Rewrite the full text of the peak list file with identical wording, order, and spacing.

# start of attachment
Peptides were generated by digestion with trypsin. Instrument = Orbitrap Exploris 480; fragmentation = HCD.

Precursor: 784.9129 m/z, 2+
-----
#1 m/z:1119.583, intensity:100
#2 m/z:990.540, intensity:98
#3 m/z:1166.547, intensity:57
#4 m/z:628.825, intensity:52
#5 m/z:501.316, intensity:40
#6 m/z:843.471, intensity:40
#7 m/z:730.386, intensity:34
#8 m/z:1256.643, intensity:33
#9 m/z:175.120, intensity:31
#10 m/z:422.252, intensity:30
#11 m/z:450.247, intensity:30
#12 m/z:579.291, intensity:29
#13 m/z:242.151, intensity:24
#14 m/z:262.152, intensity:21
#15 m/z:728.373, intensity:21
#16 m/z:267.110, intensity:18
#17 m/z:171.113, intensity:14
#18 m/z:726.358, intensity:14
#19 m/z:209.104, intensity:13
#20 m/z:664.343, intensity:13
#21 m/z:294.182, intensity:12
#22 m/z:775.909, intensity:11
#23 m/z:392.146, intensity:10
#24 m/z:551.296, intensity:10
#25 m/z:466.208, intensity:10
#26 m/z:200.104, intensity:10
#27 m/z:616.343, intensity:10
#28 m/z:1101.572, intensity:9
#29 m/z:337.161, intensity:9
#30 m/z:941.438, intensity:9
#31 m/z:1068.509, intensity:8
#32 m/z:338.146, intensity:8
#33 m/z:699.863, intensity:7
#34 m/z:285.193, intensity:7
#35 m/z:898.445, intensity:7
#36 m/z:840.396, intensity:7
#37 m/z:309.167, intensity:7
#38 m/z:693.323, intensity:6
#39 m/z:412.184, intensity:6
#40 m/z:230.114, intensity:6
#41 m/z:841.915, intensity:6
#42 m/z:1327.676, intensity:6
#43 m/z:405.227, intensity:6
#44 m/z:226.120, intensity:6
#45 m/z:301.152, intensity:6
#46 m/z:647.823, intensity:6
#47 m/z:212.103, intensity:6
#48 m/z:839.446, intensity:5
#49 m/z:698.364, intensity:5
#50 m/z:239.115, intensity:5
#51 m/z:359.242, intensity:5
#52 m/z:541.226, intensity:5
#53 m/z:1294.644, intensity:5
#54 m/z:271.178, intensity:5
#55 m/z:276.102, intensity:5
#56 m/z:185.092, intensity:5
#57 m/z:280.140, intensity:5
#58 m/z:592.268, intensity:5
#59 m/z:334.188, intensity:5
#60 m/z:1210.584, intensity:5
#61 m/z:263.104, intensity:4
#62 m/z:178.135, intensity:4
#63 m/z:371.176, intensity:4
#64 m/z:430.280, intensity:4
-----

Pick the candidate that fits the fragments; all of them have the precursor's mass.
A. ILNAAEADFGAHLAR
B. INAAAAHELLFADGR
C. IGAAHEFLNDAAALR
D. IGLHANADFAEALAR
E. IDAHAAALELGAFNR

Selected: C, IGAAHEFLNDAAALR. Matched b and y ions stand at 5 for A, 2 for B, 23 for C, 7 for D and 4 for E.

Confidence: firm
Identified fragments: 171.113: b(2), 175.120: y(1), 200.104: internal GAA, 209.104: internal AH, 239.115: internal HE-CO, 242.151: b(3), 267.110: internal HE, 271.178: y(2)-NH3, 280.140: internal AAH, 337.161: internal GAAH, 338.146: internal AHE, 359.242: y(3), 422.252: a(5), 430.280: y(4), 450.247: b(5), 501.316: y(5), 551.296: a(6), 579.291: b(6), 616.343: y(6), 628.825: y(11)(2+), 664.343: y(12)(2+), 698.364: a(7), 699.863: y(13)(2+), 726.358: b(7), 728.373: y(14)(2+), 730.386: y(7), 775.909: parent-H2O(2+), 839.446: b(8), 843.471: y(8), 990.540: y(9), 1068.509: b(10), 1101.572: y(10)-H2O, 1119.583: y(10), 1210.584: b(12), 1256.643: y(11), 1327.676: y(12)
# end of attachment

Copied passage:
Peptides were generated by digestion with trypsin. Instrument = Orbitrap Exploris 480; fragmentation = HCD.

Precursor: 784.9129 m/z, 2+
-----
#1 m/z:1119.583, intensity:100
#2 m/z:990.540, intensity:98
#3 m/z:1166.547, intensity:57
#4 m/z:628.825, intensity:52
#5 m/z:501.316, intensity:40
#6 m/z:843.471, intensity:40
#7 m/z:730.386, intensity:34
#8 m/z:1256.643, intensity:33
#9 m/z:175.120, intensity:31
#10 m/z:422.252, intensity:30
#11 m/z:450.247, intensity:30
#12 m/z:579.291, intensity:29
#13 m/z:242.151, intensity:24
#14 m/z:262.152, intensity:21
#15 m/z:728.373, intensity:21
#16 m/z:267.110, intensity:18
#17 m/z:171.113, intensity:14
#18 m/z:726.358, intensity:14
#19 m/z:209.104, intensity:13
#20 m/z:664.343, intensity:13
#21 m/z:294.182, intensity:12
#22 m/z:775.909, intensity:11
#23 m/z:392.146, intensity:10
#24 m/z:551.296, intensity:10
#25 m/z:466.208, intensity:10
#26 m/z:200.104, intensity:10
#27 m/z:616.343, intensity:10
#28 m/z:1101.572, intensity:9
#29 m/z:337.161, intensity:9
#30 m/z:941.438, intensity:9
#31 m/z:1068.509, intensity:8
#32 m/z:338.146, intensity:8
#33 m/z:699.863, intensity:7
#34 m/z:285.193, intensity:7
#35 m/z:898.445, intensity:7
#36 m/z:840.396, intensity:7
#37 m/z:309.167, intensity:7
#38 m/z:693.323, intensity:6
#39 m/z:412.184, intensity:6
#40 m/z:230.114, intensity:6
#41 m/z:841.915, intensity:6
#42 m/z:1327.676, intensity:6
#43 m/z:405.227, intensity:6
#44 m/z:226.120, intensity:6
#45 m/z:301.152, intensity:6
#46 m/z:647.823, intensity:6
#47 m/z:212.103, intensity:6
#48 m/z:839.446, intensity:5
#49 m/z:698.364, intensity:5
#50 m/z:239.115, intensity:5
#51 m/z:359.242, intensity:5
#52 m/z:541.226, intensity:5
#53 m/z:1294.644, intensity:5
#54 m/z:271.178, intensity:5
#55 m/z:276.102, intensity:5
#56 m/z:185.092, intensity:5
#57 m/z:280.140, intensity:5
#58 m/z:592.268, intensity:5
#59 m/z:334.188, intensity:5
#60 m/z:1210.584, intensity:5
#61 m/z:263.104, intensity:4
#62 m/z:178.135, intensity:4
#63 m/z:371.176, intensity:4
#64 m/z:430.280, intensity:4
-----

Pick the candidate that fits the fragments; all of them have the precursor's mass.
A. ILNAAEADFGAHLAR
B. INAAAAHELLFADGR
C. IGAAHEFLNDAAALR
D. IGLHANADFAEALAR
E. IDAHAAALELGAFNR

Selected: C, IGAAHEFLNDAAALR. Matched b and y ions stand at 5 for A, 2 for B, 23 for C, 7 for D and 4 for E.

Confidence: firm
Identified fragments: 171.113: b(2), 175.120: y(1), 200.104: internal GAA, 209.104: internal AH, 239.115: internal HE-CO, 242.151: b(3), 267.110: internal HE, 271.178: y(2)-NH3, 280.140: internal AAH, 337.161: internal GAAH, 338.146: internal AHE, 359.242: y(3), 422.252: a(5), 430.280: y(4), 450.247: b(5), 501.316: y(5), 551.296: a(6), 579.291: b(6), 616.343: y(6), 628.825: y(11)(2+), 664.343: y(12)(2+), 698.364: a(7), 699.863: y(13)(2+), 726.358: b(7), 728.373: y(14)(2+), 730.386: y(7), 775.909: parent-H2O(2+), 839.446: b(8), 843.471: y(8), 990.540: y(9), 1068.509: b(10), 1101.572: y(10)-H2O, 1119.583: y(10), 1210.584: b(12), 1256.643: y(11), 1327.676: y(12)